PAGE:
Today’s homework is to compare and contrast this RATP Paris Metro announcement and Magritte’s famous painting, Ceci n’est pas une pipe. The text of the Metro announcement reads, in English: “The information on this screen is temporarily unavailable. Our agents are working to restore it as soon as possible.”
Fluide Glacial, the French monthly humour magazine (BD), is 40 years old this year. When I first came to Touraine in 1976, an impoverished young unemployed couple living in an old barn invited me to see their collection of cartoon books, and the first hilarious issues of Fluide Glacial had pride of place. I immediately became a regular subscriber, and learned most of my street French from this wonderful source, with its strip cartoons about the oafish Bidochon family, the grouchy Carmen Cru (a wizened old hag living in provincial France), or the gross Catholic nun, Soeur Marie-Thérèse de Batignolles with her inflatable Christ-on-the-Cross, and great artists like Edika.
The magazine began as an offshoot of Pilote, and was allegedly inspired by the American Mad magazine (which had great graphics, but was never outrageously funny, to Europeans at least), and stands alongside l’Echo des Savanes and the defunct Hara Kiri as part of that great 1970s’ wave of irreverence through a medium in which the French have always excelled. Today it’s just as droll, ribald, hare-brained and cheeky as ever, with a great stable of artists and writers.
When my sister Clare came to Paris many years ago, I took her to a street market and she stared at the huge variety of fruit, vegetables, cheese and seafood and said “Why don’t we have this at home?!” I always felt the same about Fluide Glacial. When Viz popped up, it was a close runner, but too puerile and relentlessly scatological. There is simply no British equivalent of Fluide Glacial. It’s surreal, quirky, silly, witty – a hoot. The more people tease me for liking it, the more I think I will… So there.
Happy birthday, Fluide Glacial!
From Zelig to Tom Ripley or Dirty Rotten Scoundrels, the chameleon-like ability of con-men and imposters to pass themselves off for someone other than who they are has a lasting fascination in film and fiction, not least because it throws into relief the specious basis on which our social and human judgements are made.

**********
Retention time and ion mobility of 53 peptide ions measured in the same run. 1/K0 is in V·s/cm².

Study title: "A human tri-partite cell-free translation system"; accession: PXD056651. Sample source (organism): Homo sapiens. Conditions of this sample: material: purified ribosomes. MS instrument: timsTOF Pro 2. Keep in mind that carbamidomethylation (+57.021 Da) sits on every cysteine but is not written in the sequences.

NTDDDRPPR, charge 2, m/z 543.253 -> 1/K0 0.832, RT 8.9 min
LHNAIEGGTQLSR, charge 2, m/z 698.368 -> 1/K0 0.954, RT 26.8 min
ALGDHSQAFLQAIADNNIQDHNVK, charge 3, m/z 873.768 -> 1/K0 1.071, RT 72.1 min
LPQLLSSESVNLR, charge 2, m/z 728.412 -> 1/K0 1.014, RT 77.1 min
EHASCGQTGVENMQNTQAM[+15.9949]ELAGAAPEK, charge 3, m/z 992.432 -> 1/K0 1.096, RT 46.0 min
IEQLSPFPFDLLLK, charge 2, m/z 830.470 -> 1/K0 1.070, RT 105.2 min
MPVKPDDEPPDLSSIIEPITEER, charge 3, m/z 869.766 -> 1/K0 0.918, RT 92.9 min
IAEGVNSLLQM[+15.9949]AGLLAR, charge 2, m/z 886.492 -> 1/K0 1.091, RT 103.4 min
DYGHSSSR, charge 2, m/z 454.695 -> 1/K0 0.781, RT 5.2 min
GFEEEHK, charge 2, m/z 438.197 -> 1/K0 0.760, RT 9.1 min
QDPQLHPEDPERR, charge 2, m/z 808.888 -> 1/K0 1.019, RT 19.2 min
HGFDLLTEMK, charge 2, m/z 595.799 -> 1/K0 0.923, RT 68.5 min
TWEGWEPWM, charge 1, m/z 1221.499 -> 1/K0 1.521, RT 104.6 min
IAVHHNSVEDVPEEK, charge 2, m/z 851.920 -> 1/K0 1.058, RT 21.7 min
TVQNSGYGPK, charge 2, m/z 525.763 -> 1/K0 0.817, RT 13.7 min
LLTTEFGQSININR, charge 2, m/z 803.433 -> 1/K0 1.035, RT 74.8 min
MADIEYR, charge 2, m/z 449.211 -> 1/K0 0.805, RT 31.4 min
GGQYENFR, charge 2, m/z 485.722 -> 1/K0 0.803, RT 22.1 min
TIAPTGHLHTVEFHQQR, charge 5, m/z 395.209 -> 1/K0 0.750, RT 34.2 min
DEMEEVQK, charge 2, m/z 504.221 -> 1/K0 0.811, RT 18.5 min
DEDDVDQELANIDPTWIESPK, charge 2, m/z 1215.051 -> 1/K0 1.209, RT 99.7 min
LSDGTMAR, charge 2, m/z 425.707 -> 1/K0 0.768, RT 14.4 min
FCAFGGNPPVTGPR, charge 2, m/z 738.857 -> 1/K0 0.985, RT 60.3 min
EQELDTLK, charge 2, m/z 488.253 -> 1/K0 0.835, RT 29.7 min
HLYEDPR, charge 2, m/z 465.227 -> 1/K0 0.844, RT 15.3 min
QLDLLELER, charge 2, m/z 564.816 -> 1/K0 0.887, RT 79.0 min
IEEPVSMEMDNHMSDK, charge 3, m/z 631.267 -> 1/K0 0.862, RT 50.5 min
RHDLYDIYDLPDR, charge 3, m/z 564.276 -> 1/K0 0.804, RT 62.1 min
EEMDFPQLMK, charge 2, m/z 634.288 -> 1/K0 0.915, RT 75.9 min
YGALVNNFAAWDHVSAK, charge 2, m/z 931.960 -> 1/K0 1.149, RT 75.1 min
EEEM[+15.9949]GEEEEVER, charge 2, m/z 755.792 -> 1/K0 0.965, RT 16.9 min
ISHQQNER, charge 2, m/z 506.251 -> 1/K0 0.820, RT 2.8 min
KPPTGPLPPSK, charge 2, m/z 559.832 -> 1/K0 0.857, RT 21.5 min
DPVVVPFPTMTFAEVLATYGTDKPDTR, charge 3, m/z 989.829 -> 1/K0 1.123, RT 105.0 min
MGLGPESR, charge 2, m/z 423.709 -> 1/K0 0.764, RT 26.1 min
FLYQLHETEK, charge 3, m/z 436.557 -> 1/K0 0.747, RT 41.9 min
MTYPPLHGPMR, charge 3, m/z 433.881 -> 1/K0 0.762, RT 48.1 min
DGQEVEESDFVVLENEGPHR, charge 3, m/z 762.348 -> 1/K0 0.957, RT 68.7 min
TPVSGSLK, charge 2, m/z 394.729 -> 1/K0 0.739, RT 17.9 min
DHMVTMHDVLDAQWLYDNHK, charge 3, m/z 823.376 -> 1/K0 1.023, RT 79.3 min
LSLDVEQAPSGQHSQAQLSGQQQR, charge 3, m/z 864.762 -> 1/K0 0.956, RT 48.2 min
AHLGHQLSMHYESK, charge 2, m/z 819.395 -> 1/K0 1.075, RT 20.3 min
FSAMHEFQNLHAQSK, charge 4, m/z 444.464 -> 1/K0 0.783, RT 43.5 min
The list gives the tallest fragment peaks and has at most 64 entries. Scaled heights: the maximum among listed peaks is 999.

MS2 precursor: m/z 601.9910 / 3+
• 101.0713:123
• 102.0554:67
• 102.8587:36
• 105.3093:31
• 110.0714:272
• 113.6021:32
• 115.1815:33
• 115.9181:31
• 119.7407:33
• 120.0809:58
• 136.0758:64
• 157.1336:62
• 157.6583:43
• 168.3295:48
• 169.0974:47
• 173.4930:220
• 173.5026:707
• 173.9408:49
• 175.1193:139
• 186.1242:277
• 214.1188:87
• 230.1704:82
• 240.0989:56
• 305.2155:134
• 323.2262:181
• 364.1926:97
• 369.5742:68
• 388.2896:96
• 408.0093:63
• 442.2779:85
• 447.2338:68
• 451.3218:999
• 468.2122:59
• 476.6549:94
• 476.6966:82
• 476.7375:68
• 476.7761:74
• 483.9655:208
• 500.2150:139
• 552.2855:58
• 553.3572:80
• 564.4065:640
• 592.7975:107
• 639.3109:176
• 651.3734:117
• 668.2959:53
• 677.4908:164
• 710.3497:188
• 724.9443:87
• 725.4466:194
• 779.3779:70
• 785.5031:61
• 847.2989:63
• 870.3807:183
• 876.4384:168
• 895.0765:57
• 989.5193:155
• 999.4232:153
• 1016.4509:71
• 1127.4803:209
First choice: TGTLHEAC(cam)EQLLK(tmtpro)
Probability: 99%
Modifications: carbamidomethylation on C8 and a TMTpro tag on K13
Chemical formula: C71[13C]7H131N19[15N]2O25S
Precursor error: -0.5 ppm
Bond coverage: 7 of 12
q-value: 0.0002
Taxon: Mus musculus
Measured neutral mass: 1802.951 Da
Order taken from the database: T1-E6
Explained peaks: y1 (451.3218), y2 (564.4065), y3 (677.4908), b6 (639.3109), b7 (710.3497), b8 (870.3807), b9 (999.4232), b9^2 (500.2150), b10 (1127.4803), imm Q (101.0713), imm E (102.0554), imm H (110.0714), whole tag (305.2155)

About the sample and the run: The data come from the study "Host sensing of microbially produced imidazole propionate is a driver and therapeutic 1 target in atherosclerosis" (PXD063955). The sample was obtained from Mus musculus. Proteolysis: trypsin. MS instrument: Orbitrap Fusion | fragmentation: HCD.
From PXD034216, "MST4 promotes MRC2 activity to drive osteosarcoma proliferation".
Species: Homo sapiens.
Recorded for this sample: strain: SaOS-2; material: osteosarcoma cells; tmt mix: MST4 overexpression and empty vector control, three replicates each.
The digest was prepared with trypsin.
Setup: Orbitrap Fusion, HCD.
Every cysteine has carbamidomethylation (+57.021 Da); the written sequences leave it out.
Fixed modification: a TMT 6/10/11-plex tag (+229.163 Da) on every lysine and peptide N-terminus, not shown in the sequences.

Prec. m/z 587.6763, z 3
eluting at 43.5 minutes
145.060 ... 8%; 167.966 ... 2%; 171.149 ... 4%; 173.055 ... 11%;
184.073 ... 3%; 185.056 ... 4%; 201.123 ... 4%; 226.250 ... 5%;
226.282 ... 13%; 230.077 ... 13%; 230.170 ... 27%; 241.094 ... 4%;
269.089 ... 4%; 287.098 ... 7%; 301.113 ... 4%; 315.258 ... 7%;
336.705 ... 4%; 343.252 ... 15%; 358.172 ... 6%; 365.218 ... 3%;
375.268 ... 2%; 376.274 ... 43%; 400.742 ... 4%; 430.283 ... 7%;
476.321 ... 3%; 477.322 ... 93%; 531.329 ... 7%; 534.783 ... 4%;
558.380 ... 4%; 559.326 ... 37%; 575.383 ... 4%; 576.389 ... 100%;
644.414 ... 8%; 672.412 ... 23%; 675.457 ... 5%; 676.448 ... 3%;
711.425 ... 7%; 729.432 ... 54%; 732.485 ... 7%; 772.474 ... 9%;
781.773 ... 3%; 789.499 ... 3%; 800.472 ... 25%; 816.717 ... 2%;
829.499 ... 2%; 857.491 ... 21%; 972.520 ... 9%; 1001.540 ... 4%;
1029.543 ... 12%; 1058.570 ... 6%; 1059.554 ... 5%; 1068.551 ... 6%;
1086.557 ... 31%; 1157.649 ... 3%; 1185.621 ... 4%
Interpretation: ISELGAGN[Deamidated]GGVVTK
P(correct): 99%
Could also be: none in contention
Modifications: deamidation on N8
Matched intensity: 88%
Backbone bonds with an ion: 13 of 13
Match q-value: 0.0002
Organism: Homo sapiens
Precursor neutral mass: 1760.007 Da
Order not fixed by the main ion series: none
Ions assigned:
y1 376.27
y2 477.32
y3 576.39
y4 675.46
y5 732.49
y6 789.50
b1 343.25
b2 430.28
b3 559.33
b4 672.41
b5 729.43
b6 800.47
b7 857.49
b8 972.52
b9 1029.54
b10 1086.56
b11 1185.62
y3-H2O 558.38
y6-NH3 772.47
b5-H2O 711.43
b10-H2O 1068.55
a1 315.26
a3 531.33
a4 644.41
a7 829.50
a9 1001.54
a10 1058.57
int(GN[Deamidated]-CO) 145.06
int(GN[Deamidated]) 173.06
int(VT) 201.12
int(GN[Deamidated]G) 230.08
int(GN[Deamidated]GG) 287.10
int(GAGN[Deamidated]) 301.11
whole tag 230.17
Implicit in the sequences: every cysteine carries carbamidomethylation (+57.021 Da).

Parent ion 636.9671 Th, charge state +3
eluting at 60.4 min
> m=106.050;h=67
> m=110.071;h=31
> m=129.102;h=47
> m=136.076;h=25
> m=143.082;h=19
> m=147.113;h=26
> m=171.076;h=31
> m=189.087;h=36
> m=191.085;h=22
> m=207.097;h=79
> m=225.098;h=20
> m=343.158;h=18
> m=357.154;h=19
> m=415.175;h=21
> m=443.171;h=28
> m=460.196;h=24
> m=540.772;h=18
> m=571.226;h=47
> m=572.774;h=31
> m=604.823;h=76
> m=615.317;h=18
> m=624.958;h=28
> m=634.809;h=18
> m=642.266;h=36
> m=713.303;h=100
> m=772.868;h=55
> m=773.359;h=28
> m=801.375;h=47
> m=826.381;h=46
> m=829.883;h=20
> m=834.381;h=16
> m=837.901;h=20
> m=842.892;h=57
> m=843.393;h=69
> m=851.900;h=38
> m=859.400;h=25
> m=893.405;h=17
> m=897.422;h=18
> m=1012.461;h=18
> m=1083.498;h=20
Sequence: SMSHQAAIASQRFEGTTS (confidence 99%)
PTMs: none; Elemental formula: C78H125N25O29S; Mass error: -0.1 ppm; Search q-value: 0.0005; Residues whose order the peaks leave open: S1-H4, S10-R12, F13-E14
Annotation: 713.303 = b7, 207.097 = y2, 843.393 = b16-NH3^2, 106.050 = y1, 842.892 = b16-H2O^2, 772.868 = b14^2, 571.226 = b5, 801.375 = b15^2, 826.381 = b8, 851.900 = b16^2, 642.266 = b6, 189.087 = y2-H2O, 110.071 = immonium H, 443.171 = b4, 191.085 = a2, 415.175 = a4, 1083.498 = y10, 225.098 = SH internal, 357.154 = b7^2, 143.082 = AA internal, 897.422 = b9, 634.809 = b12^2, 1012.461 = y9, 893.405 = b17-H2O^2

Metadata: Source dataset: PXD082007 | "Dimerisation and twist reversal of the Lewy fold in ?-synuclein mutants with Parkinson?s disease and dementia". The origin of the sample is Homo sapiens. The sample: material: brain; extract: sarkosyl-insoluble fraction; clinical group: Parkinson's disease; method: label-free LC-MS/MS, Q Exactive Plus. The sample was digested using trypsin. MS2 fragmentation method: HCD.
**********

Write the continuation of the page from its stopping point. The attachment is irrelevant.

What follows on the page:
Real life has generously provided us with a motley crew of career imposters, perhaps the most intriguing recent example of which is the Frenchman Christophe Rocancourt (born 1967) who, in France and the USA, has masqueraded as a movie producer, a former boxing champion, a venture capitalist, the son of Sophia Loren, fooling along the way Mickey Rourke and French filmmaker Catherine Breillat.
One of the most stupefying tales of imposture is told in the documentary The Imposter (2011), narrated largely by the imposter himself, another Frenchman – Frédéric Bourdin. In a nutshell, Bourdin had a long history of impersonating lost youngsters – real or imaginary – when, from Spain, he phoned a lost children centre in the USA to find an American identity he could adopt. That identity was Nicholas Barclay, an American boy of 13 who had disappeared three years previously. To his own astonishment, his more or less random choice worked, he passed all the lie-detection hurdles and he was taken back by the family.
This was all the more amazing since he was tall and Nicholas was short, he had dark hair and Nicholas was blond, he had brown eyes and Nicholas had blue eyes, he was and looked half French and half Algerian and Nicholas was an all-American boy, he spoke with a marked French accent and knew nothing of America, and – in short – looked and behaved nothing like the child he was impersonating. Moreover, he was 23 and Nicholas Barclay would have been 16.